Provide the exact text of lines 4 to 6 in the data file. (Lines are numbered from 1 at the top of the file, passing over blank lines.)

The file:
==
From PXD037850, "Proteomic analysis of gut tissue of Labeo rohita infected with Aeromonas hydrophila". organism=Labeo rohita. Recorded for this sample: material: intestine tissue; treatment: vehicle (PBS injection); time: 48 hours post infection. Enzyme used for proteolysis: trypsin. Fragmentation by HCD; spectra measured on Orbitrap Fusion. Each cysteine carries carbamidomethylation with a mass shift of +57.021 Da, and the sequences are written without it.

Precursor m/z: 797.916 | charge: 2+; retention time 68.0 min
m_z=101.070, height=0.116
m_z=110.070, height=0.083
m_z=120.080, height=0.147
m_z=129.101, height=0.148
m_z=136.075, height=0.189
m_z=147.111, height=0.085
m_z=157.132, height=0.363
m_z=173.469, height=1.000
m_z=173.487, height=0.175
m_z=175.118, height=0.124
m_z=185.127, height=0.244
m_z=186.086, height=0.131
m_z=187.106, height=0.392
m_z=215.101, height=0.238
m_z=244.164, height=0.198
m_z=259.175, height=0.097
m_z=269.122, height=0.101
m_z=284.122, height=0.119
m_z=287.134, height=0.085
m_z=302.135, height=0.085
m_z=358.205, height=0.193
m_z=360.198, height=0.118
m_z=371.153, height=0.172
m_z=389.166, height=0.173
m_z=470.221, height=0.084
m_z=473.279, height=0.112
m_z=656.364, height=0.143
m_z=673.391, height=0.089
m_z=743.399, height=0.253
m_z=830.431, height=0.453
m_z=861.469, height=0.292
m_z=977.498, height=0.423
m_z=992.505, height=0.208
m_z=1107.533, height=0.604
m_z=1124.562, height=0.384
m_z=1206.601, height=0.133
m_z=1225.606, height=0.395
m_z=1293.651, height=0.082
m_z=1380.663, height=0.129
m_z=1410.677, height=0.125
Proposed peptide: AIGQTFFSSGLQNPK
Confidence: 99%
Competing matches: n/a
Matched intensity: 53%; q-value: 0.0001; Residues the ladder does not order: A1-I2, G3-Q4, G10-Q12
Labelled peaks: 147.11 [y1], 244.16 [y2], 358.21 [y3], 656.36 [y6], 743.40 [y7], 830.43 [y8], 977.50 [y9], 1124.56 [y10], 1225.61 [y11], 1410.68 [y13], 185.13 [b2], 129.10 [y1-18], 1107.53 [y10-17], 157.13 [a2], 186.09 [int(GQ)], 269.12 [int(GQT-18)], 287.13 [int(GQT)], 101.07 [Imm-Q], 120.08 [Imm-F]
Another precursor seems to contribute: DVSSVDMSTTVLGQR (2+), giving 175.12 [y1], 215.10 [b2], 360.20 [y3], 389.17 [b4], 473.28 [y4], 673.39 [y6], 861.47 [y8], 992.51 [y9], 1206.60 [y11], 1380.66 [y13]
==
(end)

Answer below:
m_z=110.070, height=0.083
m_z=120.080, height=0.147
m_z=129.101, height=0.148